As an employer you must be careful not to discriminate against someone because they have a disability. However, what about someone who has a medical condition which isn’t severe enough to amount to a disability under the law? Well surprisingly, a job applicant who was not disabled has won her case of disability discrimination.
Ms Coffey was a police officer in Wiltshire police force. She had some hearing loss, but this was not bad enough for her to be classed as disabled under the Equality Act 2010. Her hearing loss was minimal: just below the recruitment standards for the police force. However, she was accepted to the Wiltshire force after passing a practical hearing test.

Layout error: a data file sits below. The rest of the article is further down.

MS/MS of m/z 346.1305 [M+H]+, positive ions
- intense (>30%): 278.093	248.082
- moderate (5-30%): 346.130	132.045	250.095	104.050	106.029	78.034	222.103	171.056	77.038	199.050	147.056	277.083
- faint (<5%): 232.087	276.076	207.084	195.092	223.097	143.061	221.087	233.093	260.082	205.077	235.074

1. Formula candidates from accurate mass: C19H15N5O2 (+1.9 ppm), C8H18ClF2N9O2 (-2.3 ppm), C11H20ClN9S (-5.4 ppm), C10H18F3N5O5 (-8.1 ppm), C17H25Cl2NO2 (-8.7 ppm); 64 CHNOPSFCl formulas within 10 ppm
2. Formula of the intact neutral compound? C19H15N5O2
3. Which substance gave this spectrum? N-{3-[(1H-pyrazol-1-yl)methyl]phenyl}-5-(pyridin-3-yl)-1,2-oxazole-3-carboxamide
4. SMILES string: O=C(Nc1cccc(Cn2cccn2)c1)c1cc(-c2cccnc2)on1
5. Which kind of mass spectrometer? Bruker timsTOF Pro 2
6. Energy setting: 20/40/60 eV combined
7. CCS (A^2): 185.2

Ms Coffey later applied for a transfer to the Norfolk police force. They rejected her because of her hearing without doing any practical test at work, even though that was recommended by occupational health. The Norfolk force thought that her hearing might deteriorate and she would have to do restricted duties, so they rejected her application.
The Employment Appeal Tribunal decided that this decision amounted to disability discrimination. It was based on a perception that Ms Coffey would be disabled in the future. The judge said that there would be a gap in equality law if an employer could dismiss someone before they became disabled to avoid the duty to make reasonable adjustments. That does make sense – but it leaves employers in a more uncertain position than previously.